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For the Record, for What It's Worth

I love this site because it is a little bit of everything. Just like my life. I like a little politics with my morning coffee, a little entertainemnt business with my lunch and a lot of technology with my insomnia.

This site gives me the freedom to write about anything. And I appreciate the comments.

If I didn't, I'd click the "no comments" box on my posts. But one comment keeps coming back so much from my posts (no matter the subject!) that I thought I'd correct the record.

Commenters on this site regularly accuse me of suing college students and other "innocents" in my past role as Chairman and CEO of the Recording Indsutry Assciation of America The lawsuits against individuals initiated by the RIAA was started after I left. When I was there, our litigation focus was on those who were bulding commercial businesses on the backs of the creative community without their agreement or participation.

I don't honestly know what I would have done about the individual lawsuits had I stayed. I certainly participated in multiple planning and debate sessions about them. There were good arguments on both sides and the staff at the RIAA are thoughtful, good people who work hard to protect their constituency. Thankfully my plan to leave was firmly in place and I didn't have to make that tough call or take the heat for the one that was made.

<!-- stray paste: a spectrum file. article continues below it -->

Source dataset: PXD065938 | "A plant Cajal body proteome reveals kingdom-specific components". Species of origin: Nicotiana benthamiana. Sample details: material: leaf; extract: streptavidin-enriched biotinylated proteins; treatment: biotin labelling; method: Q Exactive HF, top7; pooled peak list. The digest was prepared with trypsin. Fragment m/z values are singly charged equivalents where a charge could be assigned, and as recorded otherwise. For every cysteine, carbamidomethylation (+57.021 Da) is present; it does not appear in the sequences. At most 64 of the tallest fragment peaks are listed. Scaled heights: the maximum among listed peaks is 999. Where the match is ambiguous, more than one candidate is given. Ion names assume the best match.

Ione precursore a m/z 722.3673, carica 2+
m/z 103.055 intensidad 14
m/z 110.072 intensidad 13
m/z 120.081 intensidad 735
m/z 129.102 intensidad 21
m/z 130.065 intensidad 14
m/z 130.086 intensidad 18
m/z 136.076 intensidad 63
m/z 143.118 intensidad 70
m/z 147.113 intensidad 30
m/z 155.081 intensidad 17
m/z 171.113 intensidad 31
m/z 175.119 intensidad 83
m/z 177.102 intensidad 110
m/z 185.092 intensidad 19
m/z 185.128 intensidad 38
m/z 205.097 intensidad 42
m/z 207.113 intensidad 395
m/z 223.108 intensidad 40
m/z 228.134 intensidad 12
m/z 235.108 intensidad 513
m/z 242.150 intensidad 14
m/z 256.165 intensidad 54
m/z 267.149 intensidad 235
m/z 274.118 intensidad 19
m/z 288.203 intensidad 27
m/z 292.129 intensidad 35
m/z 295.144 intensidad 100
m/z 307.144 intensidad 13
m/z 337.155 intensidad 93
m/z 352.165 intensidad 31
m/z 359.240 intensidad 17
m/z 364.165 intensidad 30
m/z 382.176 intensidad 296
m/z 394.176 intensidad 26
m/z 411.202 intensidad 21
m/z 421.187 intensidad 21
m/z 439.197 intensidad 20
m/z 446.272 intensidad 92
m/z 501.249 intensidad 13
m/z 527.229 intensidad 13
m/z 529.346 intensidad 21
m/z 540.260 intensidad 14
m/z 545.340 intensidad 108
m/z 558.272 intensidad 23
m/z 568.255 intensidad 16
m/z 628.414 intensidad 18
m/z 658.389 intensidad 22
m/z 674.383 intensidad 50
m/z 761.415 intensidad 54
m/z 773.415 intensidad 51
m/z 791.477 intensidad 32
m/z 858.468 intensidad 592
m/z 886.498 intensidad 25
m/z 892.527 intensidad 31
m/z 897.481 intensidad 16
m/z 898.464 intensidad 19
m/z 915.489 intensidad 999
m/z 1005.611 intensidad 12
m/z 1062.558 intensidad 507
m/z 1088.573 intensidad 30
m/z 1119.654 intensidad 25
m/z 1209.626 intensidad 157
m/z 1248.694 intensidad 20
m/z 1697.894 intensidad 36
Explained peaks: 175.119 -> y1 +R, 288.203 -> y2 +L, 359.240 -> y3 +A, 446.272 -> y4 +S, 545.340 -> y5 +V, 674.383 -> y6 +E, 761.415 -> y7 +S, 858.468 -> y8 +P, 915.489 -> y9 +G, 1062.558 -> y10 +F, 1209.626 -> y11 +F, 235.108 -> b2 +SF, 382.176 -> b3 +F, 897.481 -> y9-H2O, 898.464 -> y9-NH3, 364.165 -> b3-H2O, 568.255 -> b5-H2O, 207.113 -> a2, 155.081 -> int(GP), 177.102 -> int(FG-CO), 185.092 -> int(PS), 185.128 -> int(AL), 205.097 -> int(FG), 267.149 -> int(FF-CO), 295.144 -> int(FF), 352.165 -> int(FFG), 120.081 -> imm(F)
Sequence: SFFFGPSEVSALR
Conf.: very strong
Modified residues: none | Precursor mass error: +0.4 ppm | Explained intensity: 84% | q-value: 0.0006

I am sure there are lots of other things that I've done that people have opinions about. But most successful executives I know have made controversial decisions and have been second-guessed and scrutinized both favorable and unfavorably. It comes with the priviledge of the work and that's ok. I can also assure you that I don't intend to start using this site as a review of the RIAA or my work there but I certainly can't stop others from doing so.

But for the record, I do share a concern that the lawsuits have outlived most of their usefulness and that the record companies need to work harder to implemnt a strategy that legitimizes more p2p sites and expands the download and subscription pool by working harder with the tech community to get devices and music services to work better together. That is how their business will expand most quickly. The iPod is still too small a part of the overall potential of the market and its propietary DRM just bugs me. Speaking of DRM, it is time to rethink that strategy as well......... At some point, I will write more comprehensively about those years and these issues....then again, maybe not.

In any event, it is easy to sit back and just comment. And it is usually pretty easy to listen to those comments. Unless the record is just wrong.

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